• Corpus ID: 2943443

Surgical management of geniculate neuralgia.

@article{Lovely1997SurgicalMO,
  title={Surgical management of geniculate neuralgia.},
  author={Thomas J. Lovely and Peter J. Jannetta},
  journal={The American journal of otology},
  year={1997},
  volume={18 4},
  pages={
          512-7
        }
}
BACKGROUND Geniculate ganglion or nervus intermedius neuraigia is an unusual condition resulting in deep ear pain with or without signs of atypical trigeminal neuralgia, deep face, or throat pain. This article describes an experience with 14 patients who came to the neurosurgical service at the University of Pittsburgh Medical Center with a diagnosis of geniculate neuralgia. METHODS After failing conservative treatment and after undergoing neurologic, otologic, and dental evaluations, these… 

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In carefully selected patients with consistent clinical and radiographic presentation, sectioning of the nervus intermedius and microvascular decompression of the lower cranial nerves can be an effective treatment.

Bilateral Nervus Intermedius Sectioning for Geniculate Neuralgia: Case Report and Operative Video.

Bilateral sectioning of nervus intermedius may provide benefit in patients with bilateral geniculate neuralgia without egregious side effects, however, lacrimatory and gustatory alterations are a potentially significant side effect with a wide range of symptomatology.

Geniculate neuralgia in an adolescent treated via sectioning of the nervus intermedius and microvascular decompression.

The case of an adolescent boy with bilateral geniculate neuralgia treated at two different time points with sectioning of the NI and MVD is presented.

Clinical implications of nervus intermedius variants in patients with geniculate neuralgia: Let anatomy be the guide

It is found that a detailed knowledge of the NIs anatomy, variants, and intraoperative surgical anatomic findings are the key to choosing the most appropriate intervention, and may provide the answer to why some patients fail to experience pain relief after surgery.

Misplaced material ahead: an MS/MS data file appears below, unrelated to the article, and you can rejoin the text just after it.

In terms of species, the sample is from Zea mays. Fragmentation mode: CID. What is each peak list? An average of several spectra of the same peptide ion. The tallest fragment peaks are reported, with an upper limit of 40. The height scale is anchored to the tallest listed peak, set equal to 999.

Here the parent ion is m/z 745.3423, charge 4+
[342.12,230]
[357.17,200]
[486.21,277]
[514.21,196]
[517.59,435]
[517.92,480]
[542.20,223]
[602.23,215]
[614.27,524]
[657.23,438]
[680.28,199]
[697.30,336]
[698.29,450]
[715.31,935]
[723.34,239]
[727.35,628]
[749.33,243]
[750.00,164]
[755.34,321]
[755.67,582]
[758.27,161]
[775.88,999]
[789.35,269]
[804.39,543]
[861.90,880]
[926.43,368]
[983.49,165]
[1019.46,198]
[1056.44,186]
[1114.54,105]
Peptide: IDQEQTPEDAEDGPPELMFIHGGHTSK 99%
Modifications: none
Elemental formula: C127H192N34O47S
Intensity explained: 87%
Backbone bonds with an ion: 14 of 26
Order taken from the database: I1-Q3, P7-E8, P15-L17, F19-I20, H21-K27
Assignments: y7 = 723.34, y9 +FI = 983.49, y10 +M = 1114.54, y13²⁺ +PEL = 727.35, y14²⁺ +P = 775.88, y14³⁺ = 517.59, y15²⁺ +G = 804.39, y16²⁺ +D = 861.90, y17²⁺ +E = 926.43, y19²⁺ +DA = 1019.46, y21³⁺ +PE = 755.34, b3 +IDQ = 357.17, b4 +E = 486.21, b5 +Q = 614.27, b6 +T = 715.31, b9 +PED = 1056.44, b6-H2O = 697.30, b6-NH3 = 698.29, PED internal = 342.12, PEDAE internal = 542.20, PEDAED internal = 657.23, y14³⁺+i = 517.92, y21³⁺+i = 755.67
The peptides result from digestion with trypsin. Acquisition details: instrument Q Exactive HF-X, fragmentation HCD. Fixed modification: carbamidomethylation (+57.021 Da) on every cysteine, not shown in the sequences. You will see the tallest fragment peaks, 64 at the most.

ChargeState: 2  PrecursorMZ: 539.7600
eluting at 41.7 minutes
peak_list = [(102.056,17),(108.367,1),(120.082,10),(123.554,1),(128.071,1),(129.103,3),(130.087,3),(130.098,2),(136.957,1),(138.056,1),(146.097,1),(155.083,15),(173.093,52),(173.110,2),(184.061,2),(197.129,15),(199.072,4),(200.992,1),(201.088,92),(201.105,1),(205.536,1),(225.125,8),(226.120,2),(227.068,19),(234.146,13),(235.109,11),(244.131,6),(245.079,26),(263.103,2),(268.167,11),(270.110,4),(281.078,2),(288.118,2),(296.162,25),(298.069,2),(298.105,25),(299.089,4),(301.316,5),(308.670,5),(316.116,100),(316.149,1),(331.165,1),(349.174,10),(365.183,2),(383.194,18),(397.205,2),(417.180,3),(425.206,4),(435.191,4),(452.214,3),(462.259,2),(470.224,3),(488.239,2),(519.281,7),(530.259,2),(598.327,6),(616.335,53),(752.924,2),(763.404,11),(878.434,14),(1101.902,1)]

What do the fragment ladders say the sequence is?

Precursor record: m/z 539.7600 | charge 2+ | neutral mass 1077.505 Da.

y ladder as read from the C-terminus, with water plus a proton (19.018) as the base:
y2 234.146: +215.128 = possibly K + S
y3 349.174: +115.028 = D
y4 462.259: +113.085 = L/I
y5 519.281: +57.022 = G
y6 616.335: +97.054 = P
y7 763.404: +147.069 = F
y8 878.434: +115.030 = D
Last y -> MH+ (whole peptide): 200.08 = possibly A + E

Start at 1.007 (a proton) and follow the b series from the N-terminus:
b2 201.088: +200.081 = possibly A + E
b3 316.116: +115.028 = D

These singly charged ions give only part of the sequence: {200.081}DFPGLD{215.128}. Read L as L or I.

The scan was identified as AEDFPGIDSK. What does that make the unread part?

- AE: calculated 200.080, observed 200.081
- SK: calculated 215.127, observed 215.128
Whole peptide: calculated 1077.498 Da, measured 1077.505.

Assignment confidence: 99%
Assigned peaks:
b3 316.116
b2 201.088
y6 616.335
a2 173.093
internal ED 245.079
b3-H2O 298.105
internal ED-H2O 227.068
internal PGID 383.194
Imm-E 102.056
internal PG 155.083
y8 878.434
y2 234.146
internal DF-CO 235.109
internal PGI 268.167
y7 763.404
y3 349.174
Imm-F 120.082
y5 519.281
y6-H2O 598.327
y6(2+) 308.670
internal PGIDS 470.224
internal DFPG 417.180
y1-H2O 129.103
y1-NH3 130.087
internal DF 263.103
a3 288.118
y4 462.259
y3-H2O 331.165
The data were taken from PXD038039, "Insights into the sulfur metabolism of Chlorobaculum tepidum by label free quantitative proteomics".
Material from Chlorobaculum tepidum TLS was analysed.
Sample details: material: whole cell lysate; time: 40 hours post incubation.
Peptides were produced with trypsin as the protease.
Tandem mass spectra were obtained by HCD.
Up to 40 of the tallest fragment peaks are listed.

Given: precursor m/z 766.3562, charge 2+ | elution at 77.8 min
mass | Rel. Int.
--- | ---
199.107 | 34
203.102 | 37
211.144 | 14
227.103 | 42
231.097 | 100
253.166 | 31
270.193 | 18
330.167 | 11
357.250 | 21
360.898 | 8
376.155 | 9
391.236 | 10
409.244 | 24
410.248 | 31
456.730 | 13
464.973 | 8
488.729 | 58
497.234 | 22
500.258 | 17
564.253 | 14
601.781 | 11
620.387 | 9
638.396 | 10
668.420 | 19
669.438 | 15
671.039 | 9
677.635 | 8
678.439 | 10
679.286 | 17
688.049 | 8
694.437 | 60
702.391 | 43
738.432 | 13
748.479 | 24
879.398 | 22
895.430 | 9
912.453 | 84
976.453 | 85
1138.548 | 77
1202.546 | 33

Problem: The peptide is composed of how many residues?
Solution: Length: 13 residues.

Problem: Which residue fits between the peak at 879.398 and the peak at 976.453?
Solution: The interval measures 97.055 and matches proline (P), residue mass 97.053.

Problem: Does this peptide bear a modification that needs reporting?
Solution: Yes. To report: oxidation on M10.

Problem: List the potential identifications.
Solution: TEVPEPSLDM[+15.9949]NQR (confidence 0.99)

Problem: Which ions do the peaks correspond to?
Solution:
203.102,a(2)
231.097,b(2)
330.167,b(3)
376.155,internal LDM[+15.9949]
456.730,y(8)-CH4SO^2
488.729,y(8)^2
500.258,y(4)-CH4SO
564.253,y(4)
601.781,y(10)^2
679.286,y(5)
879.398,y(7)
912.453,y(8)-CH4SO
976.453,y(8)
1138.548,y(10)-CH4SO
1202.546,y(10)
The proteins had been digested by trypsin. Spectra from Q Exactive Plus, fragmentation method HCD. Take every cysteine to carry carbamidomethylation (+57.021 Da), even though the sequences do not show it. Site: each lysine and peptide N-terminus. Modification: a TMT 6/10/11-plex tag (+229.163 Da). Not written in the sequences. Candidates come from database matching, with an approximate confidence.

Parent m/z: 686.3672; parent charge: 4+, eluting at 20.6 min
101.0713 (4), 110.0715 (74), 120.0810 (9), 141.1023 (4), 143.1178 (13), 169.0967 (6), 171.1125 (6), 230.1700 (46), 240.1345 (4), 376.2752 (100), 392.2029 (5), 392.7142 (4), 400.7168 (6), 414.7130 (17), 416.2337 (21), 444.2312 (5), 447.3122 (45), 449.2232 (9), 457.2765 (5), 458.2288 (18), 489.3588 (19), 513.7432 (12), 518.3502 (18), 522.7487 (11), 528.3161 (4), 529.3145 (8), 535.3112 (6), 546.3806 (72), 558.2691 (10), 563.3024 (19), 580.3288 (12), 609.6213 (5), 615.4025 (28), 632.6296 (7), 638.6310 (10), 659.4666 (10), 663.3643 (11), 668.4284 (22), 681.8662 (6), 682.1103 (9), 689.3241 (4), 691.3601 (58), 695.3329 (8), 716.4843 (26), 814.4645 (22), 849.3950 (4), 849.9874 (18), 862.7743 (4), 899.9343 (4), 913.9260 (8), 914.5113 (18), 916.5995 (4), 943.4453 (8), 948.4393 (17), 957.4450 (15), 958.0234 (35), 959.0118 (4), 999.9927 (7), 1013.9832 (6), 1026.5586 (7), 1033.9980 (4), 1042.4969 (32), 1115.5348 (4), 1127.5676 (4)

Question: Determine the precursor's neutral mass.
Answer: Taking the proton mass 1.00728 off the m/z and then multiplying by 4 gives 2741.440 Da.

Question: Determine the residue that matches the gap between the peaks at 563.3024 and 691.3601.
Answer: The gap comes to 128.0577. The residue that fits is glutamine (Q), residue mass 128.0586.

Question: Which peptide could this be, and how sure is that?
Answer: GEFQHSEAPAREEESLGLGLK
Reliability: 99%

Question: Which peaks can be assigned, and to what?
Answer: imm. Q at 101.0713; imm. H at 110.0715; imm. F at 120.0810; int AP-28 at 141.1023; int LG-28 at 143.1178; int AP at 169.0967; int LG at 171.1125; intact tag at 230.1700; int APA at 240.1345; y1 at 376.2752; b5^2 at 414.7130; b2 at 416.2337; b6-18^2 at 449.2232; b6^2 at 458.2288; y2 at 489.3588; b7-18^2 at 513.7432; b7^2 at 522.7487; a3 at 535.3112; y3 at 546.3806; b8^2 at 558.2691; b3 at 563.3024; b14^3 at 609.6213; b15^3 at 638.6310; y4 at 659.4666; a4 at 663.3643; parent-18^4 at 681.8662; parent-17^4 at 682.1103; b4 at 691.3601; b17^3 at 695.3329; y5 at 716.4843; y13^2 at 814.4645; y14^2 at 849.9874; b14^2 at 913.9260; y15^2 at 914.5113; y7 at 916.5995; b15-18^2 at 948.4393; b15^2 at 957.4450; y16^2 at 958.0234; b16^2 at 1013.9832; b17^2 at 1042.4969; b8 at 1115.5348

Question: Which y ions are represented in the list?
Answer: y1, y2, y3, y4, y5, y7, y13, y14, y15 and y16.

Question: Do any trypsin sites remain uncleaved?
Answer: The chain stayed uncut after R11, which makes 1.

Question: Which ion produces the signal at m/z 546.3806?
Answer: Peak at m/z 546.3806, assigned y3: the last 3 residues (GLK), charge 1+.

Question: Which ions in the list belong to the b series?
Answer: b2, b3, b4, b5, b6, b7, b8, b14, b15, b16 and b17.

Nervus Intermedius Neuralgia Treated with Microvascular Decompression: A Case Report and Review of the Literature

A case of a surgically treated 36-year-old woman who suffered from paroxysmal stabbing deep-ear pain for over 10 years is presented, supporting the hypothesis that nervus intermedius neuralgia could be caused by neurovascular compression.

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This case illustrates that surgery should not only be regarded as a last resort in case of failure of conservative treatment but also should be considered early in the disease course, especially in the case of a clear neurovascular conflict.

Clinical Photographs Editor: Endoscopy during neurotomy of the nervus intermedius for geniculate neuralgia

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The rigid endoscope can be used safely during posterior fossa surgery to treat cranial neuropathies, and it allows improved observation of the cranial nerves, nerve cleavage planes, and vascular anatomic features without significant cerebellar or brainstem retraction.

Microvascular decompression may be an effective treatment for nervus intermedius neuralgia

Patients with nervus intermedius neuralgia who do not respond to medical treatment may benefit from microvascular decompression, and contribute to the literature regarding both this syndrome and this specific form of treatment.